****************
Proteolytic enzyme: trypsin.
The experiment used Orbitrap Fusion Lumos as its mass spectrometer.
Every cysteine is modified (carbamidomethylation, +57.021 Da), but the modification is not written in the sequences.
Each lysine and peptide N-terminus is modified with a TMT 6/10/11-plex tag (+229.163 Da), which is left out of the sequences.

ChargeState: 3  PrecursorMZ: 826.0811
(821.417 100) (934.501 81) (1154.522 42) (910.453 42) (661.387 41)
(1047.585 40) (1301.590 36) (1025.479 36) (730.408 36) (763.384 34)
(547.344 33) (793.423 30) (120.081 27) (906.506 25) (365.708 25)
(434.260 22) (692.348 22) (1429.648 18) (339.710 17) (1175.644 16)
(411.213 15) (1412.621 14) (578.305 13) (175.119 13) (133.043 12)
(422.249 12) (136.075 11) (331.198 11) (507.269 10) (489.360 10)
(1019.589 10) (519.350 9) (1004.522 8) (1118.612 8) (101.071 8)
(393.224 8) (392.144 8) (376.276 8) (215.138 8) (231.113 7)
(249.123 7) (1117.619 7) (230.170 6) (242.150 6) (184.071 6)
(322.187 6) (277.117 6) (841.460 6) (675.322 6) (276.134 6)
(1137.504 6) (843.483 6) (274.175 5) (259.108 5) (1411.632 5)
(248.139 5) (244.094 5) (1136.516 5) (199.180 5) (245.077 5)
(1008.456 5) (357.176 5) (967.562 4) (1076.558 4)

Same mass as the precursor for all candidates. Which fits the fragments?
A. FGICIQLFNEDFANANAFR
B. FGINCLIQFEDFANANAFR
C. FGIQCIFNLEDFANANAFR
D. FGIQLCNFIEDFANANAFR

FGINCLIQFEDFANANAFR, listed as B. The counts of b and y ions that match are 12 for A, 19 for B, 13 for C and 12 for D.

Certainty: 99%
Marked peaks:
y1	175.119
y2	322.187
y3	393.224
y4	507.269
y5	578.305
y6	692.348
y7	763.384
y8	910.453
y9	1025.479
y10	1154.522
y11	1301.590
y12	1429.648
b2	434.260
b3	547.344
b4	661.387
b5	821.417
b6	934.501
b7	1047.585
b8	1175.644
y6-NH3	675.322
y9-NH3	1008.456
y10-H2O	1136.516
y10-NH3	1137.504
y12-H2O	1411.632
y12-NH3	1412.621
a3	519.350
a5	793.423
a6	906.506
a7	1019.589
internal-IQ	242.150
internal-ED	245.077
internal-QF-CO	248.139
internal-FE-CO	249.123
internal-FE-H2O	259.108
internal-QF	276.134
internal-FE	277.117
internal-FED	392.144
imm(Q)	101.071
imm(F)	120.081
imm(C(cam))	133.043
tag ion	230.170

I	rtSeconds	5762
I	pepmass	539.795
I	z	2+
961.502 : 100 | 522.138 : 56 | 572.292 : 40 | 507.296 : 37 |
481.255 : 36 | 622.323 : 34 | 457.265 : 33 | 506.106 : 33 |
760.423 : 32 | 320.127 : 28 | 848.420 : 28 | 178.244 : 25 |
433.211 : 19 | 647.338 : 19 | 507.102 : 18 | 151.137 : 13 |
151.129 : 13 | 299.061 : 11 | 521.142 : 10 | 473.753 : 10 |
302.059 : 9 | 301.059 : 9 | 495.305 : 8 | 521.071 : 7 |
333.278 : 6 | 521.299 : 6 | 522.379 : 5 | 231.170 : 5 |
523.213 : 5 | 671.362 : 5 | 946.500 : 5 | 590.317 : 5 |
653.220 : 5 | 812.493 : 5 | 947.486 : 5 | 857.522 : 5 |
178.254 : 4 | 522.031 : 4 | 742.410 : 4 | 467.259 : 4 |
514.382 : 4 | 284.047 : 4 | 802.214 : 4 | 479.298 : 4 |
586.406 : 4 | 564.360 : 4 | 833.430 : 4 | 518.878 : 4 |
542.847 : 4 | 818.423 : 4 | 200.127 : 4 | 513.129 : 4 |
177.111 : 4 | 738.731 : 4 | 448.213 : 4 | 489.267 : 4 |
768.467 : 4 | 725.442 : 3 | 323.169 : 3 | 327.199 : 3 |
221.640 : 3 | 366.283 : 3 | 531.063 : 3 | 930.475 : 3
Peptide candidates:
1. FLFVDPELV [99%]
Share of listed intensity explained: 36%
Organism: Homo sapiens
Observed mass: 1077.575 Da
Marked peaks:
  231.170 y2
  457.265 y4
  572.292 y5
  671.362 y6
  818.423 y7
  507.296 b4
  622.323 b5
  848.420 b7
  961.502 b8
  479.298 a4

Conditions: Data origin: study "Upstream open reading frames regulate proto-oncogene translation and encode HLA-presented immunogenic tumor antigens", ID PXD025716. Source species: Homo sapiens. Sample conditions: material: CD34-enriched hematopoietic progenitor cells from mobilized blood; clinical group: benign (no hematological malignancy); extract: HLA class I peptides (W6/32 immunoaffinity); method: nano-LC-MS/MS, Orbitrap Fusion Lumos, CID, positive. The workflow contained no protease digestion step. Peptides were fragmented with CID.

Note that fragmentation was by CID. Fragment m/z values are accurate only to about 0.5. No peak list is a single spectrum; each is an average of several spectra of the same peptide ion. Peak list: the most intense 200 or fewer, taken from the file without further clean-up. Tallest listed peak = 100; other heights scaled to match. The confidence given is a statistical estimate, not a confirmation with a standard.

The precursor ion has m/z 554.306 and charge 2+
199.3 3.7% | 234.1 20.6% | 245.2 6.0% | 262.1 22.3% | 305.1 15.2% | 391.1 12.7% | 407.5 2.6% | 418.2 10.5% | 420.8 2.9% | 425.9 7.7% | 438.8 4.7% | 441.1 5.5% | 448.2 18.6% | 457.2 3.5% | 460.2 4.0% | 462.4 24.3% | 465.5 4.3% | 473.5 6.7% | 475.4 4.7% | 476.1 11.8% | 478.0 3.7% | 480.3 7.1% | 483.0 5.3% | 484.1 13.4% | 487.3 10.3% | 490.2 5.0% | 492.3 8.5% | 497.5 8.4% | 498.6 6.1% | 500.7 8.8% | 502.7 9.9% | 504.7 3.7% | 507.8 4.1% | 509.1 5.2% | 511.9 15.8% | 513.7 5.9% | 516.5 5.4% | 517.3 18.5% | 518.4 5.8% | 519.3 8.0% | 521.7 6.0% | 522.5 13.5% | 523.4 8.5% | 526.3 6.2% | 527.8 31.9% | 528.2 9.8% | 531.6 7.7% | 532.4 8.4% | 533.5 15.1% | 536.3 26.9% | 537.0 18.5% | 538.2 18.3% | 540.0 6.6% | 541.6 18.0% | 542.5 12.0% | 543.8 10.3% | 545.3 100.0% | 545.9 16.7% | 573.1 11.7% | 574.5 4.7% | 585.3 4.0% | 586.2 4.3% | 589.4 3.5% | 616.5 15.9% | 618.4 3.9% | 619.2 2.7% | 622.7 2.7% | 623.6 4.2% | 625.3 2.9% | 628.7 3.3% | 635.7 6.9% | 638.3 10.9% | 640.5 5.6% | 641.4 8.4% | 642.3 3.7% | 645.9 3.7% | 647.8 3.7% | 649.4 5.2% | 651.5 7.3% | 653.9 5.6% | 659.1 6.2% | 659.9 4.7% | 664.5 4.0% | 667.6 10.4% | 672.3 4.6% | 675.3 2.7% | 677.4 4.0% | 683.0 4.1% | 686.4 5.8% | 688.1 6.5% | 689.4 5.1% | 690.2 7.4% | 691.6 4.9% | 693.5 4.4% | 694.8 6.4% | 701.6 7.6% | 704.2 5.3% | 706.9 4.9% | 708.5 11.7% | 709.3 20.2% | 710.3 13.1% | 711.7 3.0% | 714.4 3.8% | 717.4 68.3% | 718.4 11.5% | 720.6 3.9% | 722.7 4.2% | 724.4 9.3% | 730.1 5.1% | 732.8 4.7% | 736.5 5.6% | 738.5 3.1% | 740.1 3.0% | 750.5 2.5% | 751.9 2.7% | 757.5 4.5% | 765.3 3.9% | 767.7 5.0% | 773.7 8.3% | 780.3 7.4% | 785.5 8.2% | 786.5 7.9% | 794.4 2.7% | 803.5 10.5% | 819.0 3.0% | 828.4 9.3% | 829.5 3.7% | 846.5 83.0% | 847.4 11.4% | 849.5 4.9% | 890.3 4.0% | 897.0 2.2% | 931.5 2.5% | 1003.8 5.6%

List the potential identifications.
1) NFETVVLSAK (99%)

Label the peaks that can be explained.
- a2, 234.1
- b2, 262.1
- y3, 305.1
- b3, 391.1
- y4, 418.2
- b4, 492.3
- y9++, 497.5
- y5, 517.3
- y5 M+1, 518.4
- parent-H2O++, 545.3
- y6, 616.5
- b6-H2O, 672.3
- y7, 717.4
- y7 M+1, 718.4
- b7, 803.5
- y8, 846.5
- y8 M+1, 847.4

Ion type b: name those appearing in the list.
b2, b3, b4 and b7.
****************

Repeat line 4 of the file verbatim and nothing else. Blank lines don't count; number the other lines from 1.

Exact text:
Each lysine and peptide N-terminus is modified with a TMT 6/10/11-plex tag (+229.163 Da), which is left out of the sequences.